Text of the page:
Is the Founder’s Personal Brand Important in Building a Successful Startup?
I’m often asked if investors consider the founders personal brand or reputation when deciding to invest. There are a few common misconceptions that new entrepreneurs make. One of those is that investors make decisions about investing capital solely on the metrics of the business itself. While investors certainly scrutinize the numbers of the company, they often don’t make funding decisions strictly on the underlying enterprise in isolation.
What’s the first thing an angel investor does when a new founder pops up on their radar? They google them and check out their LinkedIn profile. What they find can determine if they are interested enough to take a meeting and learn more about your startup.
There is a saying that “Investors bet on the jockey, not on the horse”. In other words, they consider the company in combination with the entrepreneur. What is the personal brand of the founder(s)? Have they established authority around the subject matter of their startup? If they have authority, then they will start to have an influence around the topic and when that happens, they will build the trust of the community.
Investors like a strong personal brand for 2 reasons, it usually makes the strongest candidates pop up on their radar and second founders with authority and influence in the space have a higher chance of succeeding and make it easier to attract additional funding, better employees and press to attract clients. As such, positive personal branding for entrepreneurs goes a long way towards securing funding!
To understand why personal branding is so important (and how you can work on your brand), let’s first look at investing from an angel investor or venture capitalist’s perspective. After that, we can get into how to build your brand!
Table of Contents:
- Personal Branding for Entrepreneurs Matters Because the Company’s Team Matters
- What Is Personal Branding for Entrepreneurs?
- What Are Some of the Key Elements to a Successful Personal Brand?
- What Goes into a Personal Brand Campaign?
Many new entrepreneurs believe that investing is a matter of calculations. In some respects, the belief is that somebody astute in business and mathematics will run some numbers, look at some metrics, and decide if it is worth the investment.
Investors do look at these metrics, but companies also require skilled founders to achieve the growth necessary to make the investment worthwhile. Consider the analogy of musical instruments.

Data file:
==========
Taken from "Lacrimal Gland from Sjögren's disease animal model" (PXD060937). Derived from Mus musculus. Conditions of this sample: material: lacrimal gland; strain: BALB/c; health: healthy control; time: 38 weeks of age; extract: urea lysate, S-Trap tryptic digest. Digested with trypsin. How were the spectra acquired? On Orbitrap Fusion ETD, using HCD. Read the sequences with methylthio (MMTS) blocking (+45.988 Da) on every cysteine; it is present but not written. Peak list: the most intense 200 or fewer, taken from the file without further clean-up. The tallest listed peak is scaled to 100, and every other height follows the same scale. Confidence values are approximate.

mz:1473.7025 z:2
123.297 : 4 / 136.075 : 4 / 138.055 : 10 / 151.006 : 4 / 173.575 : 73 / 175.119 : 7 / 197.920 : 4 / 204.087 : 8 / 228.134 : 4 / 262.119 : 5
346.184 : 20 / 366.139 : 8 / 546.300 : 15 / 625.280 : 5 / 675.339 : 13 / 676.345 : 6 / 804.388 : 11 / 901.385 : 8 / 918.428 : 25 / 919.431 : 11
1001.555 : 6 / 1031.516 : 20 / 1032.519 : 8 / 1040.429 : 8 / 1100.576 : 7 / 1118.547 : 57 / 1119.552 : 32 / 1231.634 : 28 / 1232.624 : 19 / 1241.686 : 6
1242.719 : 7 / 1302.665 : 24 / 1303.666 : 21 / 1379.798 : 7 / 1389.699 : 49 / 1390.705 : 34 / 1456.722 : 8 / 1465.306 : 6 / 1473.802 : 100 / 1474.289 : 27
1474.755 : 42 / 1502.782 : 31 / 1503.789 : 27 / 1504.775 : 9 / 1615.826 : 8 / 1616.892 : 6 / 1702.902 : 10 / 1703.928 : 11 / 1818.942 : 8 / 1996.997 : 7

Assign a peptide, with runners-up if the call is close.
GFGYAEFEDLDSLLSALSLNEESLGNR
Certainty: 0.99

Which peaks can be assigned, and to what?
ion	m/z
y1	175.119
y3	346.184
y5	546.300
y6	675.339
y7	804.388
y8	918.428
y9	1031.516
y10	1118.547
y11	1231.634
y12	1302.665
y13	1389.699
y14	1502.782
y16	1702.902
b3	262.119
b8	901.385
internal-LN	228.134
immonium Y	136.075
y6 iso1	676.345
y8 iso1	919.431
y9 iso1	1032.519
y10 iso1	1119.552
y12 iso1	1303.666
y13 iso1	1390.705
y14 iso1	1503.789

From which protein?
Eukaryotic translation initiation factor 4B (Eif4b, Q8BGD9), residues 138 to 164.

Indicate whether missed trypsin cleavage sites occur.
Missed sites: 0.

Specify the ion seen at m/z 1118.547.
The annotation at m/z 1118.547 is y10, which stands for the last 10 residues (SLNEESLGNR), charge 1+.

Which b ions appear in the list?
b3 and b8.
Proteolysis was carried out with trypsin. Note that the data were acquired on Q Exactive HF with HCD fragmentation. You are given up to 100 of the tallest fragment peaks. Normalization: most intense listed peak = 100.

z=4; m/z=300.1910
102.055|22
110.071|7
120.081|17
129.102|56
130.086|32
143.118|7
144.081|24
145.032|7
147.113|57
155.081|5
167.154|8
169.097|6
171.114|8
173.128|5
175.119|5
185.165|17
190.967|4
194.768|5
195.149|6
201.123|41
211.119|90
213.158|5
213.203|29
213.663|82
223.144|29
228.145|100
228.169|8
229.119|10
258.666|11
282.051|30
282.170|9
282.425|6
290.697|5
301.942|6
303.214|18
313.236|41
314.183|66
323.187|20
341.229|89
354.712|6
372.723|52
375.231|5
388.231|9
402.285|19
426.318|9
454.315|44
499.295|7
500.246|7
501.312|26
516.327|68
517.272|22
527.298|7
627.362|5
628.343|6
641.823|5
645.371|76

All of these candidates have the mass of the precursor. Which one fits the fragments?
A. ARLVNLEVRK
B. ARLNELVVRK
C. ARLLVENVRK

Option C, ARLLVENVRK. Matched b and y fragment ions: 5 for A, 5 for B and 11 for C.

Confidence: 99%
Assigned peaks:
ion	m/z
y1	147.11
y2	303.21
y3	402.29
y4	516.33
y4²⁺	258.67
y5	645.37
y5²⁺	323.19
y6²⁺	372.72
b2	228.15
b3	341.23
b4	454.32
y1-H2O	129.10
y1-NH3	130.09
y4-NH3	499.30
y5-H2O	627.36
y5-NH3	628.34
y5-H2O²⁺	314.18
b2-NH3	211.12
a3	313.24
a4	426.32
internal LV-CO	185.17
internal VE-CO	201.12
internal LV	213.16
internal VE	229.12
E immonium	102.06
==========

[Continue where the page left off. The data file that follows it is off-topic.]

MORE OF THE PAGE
You can give a mediocre guitar player the world’s most perfect guitar, and the sounds you hear still won’t be pleasant. They’ll be better than having a lousy guitar, for sure, but probably be “music to your ears” by any means.
Now, take that perfect guitar and put it in the hands of fantastic guitarists like Jimi Hendrix or Slash. The sounds you hear will be some of the most amazing ever. However, even if you put a terrible guitar in the hands of Slash, you’re still going to get a much better sound than putting the perfect guitar in the hands of someone who cannot play.
From an investor’s perspective, startups are like delicate instruments that need an exceptionally talented person to turn into something great. Some companies are rock solid, perfect investments on paper but have founders who don’t seem likely to succeed. They fight, argue, don’t have much of a reputation, or seem inept.
On the other hand, you have businesses that don’t have a phenomenal business plan or target market but have gifted founders who know how to maximize every aspect of their company. Of course, the ideal situation is when the exceptionally talented CEO starts the perfect company. Then that business is every investor’s dream!
As such, the personal brands of the founders matter a great deal. Investors want to see a quality company, yes, but they also want to know that the founders will authority and influence to maximize the potential of the business.
Perhaps the best quote about personal brands comes from Jeff Bezos, who famously said, “your brand is what people say about you when you’re not in the room.” In this sense, your brand is your reputation, but for entrepreneurs and from the perspective of investors, clients, and vendors, it’s a little bit more involved than that.
A strong personal brand creates “authority”. The high authority will result in trust and a strong trust factor will result in influence.
Personal branding for entrepreneurs involves a few key elements. The first is trust. People seldom want to do business with someone that they don’t know or trust. Can you imagine cutting a check for $25,000 or even $100,000 to a company whose founders who haven’t established their authority and influence? Of course not!
Many people believe the branding for the company itself is enough. On the other hand, they may feel that the personal brands of the founders and executives, blur together with the company in almost any organization. Thus, the founder’s personal brand is of no importance.
It’s true that the personal brand of the founder and the company brand of their startup can be inextricably intertwined, however, an independent, strong personal brand of the founder(s) can amplify the company brand recognition because people want to buy and interact with other people and not a faceless company brand.